Dwayne Plamondon of Workplace Safety North believes there is a special bond among miners.
“It’s like a family underground,” he said.
And to help keep this family safe, for the past six weeks Ontario mining inspectors have been conducting safety blitzes and checking on two specific systems used to transfer ore inside underground mines.
The systems are the:
- “Ore pass” (vertical or inclined passage used for the downward transfer of ore)
- “Loading pocket” (chamber excavated in the rock at the base of an ore pass where rock is stored)
According to the Ministry of Labour these are the most hazardous of any ore transfer system.
The safety blitzes “are designed to raise awareness and increase compliance with health and safety legislation.”
While even a single dangerous incident is one too many, the fact is that Ontario’s mining safety record is good, says Jerry Wedzicha, an electrical-mechanical specialist with the Ontario Ministry of Labour in Sudbury.
“Underground, there’s a network of systems for moving materials from the rock face,” Wedzicha said. “Usually it’s sent to a loading pocket which is a vertical hole from one level to another and then there’s a gate which is opened to allow the material to fall by gravity to a conveyor which then takes it up and out and away (usually to the mill for processing).”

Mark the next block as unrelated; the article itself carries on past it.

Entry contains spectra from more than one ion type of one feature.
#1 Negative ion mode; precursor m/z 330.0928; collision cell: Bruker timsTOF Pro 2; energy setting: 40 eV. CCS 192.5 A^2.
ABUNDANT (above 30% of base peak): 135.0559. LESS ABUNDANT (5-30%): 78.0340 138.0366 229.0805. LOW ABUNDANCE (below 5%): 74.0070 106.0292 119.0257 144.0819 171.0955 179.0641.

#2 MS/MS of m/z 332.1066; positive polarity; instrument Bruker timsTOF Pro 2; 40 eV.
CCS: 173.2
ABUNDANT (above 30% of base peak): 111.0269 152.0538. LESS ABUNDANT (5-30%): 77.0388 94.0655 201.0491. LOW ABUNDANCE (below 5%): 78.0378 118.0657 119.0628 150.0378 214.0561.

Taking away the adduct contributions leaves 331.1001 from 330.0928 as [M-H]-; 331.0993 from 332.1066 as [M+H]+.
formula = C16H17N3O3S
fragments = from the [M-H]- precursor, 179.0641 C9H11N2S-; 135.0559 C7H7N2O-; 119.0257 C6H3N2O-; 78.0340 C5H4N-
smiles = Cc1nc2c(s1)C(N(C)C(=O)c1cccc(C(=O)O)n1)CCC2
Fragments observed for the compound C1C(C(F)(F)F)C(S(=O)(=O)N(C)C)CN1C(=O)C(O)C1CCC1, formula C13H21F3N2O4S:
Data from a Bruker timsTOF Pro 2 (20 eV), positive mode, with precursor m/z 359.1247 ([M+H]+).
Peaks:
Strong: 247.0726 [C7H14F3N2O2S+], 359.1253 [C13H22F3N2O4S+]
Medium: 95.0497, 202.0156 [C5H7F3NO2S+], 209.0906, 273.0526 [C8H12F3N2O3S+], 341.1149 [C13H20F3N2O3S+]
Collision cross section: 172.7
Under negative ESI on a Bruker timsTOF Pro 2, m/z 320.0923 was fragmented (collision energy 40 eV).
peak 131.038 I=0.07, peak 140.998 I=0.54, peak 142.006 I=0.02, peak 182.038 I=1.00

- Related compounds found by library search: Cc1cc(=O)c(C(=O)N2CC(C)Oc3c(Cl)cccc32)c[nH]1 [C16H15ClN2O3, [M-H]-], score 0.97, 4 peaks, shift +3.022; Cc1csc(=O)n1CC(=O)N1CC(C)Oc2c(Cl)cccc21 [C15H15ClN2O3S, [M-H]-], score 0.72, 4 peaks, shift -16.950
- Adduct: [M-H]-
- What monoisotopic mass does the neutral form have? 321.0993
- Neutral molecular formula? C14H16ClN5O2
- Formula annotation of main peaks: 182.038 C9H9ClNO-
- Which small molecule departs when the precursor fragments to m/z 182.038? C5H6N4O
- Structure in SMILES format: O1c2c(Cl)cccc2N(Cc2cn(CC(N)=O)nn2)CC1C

The ore pass is downward sloping passage where the blasted or extracted face material falls to the loading pocket, he said.
“(Both) can get jammed with material so sometimes they put a little water on it to loosen to flow,” he said. “But too much water and it all becomes loose and flows like liquid and you have an avalanche which is uncontrolled.”
This is called a “run-of-muck” incident and accounted for 10% of mine fatalities from 1970 to 2012 according to Ministry of Labour statistics.
One of the more recent “run-of-muck” incidents incurred in 2011.
It’s important for there to be good drainage in these two areas so that water doesn’t accumulate and cause an avalanche or run of muck. It’s also important for operators in the area controlling the gate at the loading pocket to not only protected from the material but also to have an escape path should things go wrong.
“Also if anyone is working in the bottom of the loading pocket, mucking out the debris and fine material, all work has to stop because you are putting them at risk,” he said.
“Things like signage are important and communication is also important,” said Plamondon of Workplace Safety. “At the start of every shift there should be a huddle with the supervisor and the workers to go over what is going on during their shift so they are aware and what happened in the last shift. They always start with a discussion around Health and Safety. There’s also a meeting at the end of the shift to report back so there next shift coming in knows of any issues.”
He said there are different protocols used by mines such SAFE:
“They all work if they are followed,” he said.